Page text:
Social and Emotional Learning
Lowrie’s social-emotional learning (SEL) program is fully aligned with our district mission and vision statements, and our focus this year is ensuring every family has a deep sense of belonging in our school by understanding each family’s unique strengths and utilizing these diverse assets in our community to ensure every student has what they need to unleash their genius. We are committed to serving the whole child – body, mind and spirit – with the understanding that optimal learning occurs when all are in balance. Our social-emotional model is to build the capacity within every learning environment by training our staff. We also address specific needs through small group and individual work. We encourage you to contact us if you have any questions, concerns or requests, as we understand partnering with families is essential to student academic success and social-emotional well being.
Our SEL program is designed around fifteen evidence-based components, as follows:
- Deep and active listening: The goal of deep listening is to gather information and understand a person or situation. The goal of active listening is to hear what people are saying by focusing on the speaker without distractions. Together, these two types of listening are the foundation of our community built upon empathy and compassion.
- Second Step curriculum: Lessons taught in every classroom divided into three sections: social emotional, bully prevention and child protection. Research shows this program improves peer relations, emotion management, executive function skills (focusing, listening and paying attention), resulting in fewer disciplinary issues while increasing instructional time in the classroom.
- Character traits of the month: Valued aspects of a student’s behavior aligned with our Second Step curriculum, including kindness, empathy, perseverance, collaboration, assertiveness, courage and advocacy.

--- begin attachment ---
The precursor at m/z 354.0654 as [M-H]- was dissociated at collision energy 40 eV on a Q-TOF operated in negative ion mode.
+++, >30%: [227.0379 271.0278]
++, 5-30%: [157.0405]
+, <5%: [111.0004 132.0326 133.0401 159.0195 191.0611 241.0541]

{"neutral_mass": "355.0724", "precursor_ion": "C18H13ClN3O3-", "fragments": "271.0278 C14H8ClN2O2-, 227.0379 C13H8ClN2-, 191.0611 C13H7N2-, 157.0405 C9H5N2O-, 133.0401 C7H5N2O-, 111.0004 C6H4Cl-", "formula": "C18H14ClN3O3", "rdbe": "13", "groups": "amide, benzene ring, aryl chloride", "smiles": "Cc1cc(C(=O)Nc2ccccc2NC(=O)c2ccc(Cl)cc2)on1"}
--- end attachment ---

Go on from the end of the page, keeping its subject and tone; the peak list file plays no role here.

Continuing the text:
- Yoga Calm: Designed for schools to strengthen bodies, calm and focus minds, improve self regulation and build community.
- Zones of Regulation: Teaches emotion regulation using a color scheme.
- Restorative practices: Builds a healthy community by increasing social capital, decreasing maladaptive behavior and restoring relationships when there is a disruption.
- Collaborative Problem Solving: Reduces challenging behavior through student-led problem solving, teaching the skills needed to resolve conflict while building relationships with adults and peers.
- Bibliotherapy: Using specific books to heal or teach targeted skills or concepts to students.
- Anti-racism curriculum: Curriculum helping students to explore their identity and celebrate our differences, building empathy and understanding in order to end racism.
- Healthy eating program: Monthly school-wide tasting of fresh, locally sourced fruit or vegetable to encourage trying new healthy foods grown in our community coordinated with CREST.
- Calming spaces: Dedicated classroom space where students can go to calm the senses using specific tools.
- Movement spaces: Spaces on each porch where students can go to regulate their body through specific movements.
- Diversification: Auditing our many libraries to ensure the book selection reflects our diverse family demographics.
- Data driven: Utilizing data to allocate our resources in the most effective manner to support our families, especially Panorama that measures the social-emotional well-being of our 3-5 graders.
- Executive function: Classroom curriculum to help students plan, organize and complete tasks.